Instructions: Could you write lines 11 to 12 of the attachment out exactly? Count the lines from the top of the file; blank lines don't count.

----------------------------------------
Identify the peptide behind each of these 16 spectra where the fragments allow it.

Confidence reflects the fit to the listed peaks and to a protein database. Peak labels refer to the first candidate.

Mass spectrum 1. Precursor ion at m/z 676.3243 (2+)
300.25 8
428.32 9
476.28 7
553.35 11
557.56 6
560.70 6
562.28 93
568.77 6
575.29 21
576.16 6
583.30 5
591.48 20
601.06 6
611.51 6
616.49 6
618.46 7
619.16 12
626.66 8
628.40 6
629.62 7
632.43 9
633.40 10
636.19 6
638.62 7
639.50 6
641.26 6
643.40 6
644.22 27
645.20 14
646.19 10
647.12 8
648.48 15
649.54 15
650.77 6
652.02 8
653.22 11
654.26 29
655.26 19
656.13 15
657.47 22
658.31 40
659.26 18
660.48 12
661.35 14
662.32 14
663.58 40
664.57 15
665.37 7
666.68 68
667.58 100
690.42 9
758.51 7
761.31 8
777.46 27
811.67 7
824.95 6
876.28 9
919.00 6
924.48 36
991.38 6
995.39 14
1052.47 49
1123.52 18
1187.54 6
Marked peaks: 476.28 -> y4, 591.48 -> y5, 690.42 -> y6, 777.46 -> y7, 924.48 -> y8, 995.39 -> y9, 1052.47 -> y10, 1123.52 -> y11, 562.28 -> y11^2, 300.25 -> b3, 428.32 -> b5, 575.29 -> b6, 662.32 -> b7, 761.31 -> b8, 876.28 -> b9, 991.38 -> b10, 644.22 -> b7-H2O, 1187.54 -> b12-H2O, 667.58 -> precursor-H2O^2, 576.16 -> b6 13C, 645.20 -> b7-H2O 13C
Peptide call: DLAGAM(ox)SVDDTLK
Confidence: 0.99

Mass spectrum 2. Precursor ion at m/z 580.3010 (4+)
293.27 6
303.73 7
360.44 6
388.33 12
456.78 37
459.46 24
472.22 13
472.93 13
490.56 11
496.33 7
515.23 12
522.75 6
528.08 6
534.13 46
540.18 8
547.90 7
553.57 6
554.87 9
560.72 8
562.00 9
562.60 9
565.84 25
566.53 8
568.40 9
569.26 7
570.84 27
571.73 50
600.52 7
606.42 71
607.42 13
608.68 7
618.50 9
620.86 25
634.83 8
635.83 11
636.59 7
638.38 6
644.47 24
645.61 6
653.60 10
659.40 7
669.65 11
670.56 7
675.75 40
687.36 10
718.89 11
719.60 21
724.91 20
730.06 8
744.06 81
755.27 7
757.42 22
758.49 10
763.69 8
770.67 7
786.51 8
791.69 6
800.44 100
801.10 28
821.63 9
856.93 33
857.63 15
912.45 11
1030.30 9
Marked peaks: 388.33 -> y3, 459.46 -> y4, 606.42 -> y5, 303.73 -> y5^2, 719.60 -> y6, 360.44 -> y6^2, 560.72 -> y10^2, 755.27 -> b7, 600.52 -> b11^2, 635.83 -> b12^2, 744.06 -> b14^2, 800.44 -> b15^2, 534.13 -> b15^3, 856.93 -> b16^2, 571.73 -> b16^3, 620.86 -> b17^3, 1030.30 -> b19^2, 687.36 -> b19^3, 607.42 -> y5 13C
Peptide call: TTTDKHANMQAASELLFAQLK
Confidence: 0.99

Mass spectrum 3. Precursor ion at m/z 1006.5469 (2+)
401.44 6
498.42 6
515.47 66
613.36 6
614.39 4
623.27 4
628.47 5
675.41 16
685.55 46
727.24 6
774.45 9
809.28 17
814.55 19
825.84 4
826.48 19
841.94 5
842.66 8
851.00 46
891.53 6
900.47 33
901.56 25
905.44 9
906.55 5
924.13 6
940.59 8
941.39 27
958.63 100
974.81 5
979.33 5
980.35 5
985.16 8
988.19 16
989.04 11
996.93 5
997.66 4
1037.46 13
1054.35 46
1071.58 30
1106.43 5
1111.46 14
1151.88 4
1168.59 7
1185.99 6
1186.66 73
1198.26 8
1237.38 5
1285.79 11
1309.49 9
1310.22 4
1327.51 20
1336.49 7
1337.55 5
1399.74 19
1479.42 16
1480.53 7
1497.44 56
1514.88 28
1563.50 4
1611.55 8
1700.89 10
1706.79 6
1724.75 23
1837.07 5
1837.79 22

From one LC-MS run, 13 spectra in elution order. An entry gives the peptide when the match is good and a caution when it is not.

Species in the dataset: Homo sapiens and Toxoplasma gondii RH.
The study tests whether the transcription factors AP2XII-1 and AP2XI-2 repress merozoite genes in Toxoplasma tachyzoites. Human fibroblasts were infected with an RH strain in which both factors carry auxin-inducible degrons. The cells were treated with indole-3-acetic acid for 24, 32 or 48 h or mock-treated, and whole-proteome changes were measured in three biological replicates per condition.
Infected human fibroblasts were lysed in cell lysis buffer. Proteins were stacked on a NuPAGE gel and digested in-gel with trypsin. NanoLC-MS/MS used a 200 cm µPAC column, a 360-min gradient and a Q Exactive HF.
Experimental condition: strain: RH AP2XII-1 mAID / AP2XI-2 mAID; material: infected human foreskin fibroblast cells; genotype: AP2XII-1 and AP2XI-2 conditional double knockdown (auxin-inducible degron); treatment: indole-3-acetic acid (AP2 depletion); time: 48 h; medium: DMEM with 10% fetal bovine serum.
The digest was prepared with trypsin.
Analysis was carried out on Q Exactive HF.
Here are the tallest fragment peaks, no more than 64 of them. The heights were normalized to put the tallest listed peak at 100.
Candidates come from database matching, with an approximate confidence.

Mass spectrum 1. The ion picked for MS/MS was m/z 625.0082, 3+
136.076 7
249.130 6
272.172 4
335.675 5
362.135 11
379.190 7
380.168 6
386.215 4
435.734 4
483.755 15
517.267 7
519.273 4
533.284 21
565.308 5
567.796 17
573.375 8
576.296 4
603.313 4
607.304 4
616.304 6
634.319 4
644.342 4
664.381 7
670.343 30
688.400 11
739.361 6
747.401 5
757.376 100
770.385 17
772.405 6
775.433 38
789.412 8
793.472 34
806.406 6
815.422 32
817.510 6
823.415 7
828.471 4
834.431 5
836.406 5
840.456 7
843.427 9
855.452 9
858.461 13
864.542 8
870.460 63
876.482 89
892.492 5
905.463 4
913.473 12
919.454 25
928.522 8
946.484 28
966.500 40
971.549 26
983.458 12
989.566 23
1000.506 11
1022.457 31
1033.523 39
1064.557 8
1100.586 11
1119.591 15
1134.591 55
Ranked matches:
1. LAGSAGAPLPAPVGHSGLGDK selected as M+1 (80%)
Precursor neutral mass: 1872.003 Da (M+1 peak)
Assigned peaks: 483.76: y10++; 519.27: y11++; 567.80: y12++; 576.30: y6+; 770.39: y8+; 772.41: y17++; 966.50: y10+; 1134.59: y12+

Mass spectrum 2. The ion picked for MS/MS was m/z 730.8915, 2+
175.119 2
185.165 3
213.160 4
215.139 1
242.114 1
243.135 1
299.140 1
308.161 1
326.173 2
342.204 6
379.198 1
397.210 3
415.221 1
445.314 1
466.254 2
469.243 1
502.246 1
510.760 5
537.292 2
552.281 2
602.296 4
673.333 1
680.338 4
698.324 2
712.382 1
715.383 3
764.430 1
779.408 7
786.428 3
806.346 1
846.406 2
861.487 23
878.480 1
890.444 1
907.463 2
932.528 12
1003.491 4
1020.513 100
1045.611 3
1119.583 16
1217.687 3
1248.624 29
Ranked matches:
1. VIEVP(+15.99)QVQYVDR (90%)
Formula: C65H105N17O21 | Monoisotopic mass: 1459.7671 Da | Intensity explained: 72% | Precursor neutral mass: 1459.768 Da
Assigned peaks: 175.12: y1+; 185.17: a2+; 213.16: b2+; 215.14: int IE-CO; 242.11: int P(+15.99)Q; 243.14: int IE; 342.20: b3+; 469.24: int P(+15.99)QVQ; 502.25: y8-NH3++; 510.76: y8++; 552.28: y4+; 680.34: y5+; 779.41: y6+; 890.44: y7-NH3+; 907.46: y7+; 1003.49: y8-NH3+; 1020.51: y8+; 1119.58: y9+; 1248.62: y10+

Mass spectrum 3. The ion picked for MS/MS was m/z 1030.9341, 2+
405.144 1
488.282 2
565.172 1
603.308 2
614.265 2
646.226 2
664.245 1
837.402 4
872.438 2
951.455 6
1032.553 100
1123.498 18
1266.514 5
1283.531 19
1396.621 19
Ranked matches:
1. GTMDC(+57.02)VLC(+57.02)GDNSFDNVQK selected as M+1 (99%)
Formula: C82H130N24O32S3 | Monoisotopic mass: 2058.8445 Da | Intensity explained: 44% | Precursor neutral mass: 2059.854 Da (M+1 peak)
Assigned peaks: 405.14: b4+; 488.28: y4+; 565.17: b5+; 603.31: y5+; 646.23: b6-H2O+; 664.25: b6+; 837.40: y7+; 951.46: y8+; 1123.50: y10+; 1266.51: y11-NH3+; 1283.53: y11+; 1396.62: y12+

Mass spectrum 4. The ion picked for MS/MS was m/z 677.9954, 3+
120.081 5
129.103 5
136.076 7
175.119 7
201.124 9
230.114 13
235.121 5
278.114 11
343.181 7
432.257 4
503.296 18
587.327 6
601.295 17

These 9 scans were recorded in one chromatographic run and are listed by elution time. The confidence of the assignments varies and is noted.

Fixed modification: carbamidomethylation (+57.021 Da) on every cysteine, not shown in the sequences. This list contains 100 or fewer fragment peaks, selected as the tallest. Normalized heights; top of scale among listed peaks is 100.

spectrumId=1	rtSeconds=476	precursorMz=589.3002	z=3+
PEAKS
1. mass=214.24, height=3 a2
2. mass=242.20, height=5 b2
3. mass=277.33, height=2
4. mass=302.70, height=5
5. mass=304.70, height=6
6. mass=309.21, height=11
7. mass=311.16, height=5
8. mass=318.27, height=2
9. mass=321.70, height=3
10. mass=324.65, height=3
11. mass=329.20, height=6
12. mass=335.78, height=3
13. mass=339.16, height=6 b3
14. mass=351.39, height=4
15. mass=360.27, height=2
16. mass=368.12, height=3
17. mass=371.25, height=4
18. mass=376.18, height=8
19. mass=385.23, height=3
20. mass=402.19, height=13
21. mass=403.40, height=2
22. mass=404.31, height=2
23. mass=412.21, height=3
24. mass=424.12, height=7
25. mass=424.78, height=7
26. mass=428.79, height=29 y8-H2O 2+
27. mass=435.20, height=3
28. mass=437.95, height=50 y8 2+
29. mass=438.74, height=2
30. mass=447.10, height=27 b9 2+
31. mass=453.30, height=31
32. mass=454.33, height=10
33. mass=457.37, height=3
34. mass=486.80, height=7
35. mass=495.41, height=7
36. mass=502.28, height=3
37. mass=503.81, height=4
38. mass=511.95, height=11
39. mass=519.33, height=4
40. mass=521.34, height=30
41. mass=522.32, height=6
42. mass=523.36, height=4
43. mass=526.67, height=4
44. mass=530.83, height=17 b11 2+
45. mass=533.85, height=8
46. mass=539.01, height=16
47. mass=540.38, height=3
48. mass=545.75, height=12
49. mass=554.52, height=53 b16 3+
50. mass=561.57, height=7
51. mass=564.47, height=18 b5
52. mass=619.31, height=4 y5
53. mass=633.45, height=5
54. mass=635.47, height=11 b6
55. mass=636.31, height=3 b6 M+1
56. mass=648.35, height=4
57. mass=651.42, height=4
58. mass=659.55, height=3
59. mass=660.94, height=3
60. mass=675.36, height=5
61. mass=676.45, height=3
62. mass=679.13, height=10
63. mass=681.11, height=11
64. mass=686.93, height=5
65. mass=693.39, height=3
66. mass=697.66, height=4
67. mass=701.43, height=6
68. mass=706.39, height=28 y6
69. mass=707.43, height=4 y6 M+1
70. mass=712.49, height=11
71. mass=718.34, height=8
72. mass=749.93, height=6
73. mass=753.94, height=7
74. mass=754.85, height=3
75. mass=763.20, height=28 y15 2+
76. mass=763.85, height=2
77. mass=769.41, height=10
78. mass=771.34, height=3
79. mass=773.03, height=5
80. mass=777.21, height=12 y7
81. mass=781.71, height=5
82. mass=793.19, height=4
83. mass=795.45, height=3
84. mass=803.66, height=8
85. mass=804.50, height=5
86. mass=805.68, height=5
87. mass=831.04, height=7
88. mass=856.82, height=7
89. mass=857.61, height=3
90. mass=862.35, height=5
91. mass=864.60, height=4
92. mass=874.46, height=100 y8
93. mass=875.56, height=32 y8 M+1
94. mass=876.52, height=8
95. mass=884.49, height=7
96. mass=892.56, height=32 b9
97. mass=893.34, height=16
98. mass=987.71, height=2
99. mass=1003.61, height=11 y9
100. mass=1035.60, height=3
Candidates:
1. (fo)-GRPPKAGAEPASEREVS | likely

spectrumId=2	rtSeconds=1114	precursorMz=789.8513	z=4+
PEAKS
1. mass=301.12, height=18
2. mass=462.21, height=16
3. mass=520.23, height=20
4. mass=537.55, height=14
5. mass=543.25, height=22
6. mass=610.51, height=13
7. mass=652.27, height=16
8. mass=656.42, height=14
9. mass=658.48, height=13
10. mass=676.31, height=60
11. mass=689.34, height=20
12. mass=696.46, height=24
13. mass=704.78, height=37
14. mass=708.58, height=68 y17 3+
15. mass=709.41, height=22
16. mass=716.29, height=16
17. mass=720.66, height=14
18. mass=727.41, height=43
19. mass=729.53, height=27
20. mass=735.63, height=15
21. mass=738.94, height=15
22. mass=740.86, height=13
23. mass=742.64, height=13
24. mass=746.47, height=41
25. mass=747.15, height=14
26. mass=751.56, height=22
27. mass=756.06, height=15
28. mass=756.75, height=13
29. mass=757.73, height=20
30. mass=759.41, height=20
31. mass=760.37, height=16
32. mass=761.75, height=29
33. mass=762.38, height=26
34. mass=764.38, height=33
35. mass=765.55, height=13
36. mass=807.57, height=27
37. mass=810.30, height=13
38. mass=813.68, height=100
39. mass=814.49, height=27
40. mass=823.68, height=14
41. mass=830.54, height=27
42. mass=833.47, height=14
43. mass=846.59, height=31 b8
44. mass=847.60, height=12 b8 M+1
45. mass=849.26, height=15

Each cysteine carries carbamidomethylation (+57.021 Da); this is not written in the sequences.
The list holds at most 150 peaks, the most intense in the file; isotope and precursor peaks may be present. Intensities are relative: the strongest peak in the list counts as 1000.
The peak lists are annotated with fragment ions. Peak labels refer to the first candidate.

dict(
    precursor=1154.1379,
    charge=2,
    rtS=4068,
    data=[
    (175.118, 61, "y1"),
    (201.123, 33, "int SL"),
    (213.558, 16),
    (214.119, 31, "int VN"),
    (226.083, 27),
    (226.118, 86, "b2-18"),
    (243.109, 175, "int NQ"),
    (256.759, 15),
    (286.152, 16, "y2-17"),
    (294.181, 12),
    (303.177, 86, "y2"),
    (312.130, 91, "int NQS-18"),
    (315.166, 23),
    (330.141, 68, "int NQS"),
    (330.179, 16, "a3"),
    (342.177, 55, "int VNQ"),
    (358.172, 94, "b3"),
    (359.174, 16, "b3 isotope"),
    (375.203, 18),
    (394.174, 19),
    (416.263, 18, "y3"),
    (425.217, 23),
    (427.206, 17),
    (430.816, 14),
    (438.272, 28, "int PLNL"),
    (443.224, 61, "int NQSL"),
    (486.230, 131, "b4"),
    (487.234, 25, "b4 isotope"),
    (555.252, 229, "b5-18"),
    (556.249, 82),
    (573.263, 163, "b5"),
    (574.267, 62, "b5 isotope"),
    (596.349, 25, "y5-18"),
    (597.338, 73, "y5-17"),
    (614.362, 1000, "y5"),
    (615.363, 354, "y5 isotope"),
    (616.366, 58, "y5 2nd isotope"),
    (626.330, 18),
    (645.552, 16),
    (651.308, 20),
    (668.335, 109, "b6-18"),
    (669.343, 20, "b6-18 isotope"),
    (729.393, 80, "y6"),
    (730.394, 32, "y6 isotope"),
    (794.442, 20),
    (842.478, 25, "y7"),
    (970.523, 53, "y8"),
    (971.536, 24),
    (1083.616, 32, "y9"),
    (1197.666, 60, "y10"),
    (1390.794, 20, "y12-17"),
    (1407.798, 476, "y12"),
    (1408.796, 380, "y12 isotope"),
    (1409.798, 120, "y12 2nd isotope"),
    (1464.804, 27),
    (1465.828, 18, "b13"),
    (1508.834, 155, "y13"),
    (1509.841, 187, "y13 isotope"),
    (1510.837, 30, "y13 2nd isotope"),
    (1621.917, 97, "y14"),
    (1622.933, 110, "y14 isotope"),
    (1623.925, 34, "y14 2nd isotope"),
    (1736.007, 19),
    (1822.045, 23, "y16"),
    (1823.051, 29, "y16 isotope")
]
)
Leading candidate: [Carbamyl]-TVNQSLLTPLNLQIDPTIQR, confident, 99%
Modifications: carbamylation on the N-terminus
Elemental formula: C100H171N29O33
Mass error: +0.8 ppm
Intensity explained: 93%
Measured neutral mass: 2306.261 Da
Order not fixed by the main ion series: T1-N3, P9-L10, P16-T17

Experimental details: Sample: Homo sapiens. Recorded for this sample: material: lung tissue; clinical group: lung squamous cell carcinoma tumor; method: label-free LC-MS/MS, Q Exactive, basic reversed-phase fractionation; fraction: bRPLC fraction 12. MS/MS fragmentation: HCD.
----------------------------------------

568.77 6
575.29 21